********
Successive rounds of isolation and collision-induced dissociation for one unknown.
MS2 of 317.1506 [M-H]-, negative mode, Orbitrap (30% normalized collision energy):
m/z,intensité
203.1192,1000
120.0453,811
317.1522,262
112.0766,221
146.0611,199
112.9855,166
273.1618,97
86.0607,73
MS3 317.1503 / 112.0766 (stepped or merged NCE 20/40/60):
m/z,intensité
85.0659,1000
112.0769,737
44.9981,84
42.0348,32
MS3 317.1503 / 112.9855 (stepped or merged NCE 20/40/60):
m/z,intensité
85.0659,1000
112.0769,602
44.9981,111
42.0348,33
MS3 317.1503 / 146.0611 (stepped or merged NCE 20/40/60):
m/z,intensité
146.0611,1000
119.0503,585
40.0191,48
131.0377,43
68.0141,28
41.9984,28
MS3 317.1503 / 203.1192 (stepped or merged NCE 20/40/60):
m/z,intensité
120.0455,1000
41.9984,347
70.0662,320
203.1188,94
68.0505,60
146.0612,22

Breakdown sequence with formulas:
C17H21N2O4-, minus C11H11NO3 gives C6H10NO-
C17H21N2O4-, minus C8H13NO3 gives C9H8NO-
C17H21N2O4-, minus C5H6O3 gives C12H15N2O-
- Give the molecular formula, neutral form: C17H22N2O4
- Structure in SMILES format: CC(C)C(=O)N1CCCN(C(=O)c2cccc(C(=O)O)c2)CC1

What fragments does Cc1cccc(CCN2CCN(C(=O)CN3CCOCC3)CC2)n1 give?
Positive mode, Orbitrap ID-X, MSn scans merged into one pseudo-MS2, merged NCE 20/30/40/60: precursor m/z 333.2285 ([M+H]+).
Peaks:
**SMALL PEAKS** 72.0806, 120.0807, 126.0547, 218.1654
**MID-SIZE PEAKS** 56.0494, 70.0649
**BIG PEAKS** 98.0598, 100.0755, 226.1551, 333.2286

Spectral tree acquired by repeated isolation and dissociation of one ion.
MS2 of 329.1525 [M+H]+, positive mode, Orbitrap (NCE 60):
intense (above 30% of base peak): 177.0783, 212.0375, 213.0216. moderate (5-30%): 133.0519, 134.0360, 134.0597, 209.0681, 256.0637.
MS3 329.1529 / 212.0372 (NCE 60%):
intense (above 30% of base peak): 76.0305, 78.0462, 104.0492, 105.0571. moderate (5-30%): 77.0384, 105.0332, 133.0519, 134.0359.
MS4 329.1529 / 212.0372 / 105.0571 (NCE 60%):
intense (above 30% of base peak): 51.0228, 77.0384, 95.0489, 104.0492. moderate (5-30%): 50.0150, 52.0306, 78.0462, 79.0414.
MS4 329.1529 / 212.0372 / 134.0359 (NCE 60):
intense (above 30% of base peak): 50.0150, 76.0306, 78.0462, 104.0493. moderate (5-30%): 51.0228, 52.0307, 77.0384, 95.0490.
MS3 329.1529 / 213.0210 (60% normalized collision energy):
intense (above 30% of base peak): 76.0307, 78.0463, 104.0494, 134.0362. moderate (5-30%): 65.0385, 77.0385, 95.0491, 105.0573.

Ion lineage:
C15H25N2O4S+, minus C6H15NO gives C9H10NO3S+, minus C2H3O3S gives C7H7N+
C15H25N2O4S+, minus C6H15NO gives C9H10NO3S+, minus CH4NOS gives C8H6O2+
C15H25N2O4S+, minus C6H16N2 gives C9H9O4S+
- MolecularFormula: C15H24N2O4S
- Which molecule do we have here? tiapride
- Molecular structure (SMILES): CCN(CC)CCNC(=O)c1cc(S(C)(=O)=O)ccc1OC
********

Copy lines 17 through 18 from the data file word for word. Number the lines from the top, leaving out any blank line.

42.0348,32
MS3 317.1503 / 112.9855 (stepped or merged NCE 20/40/60):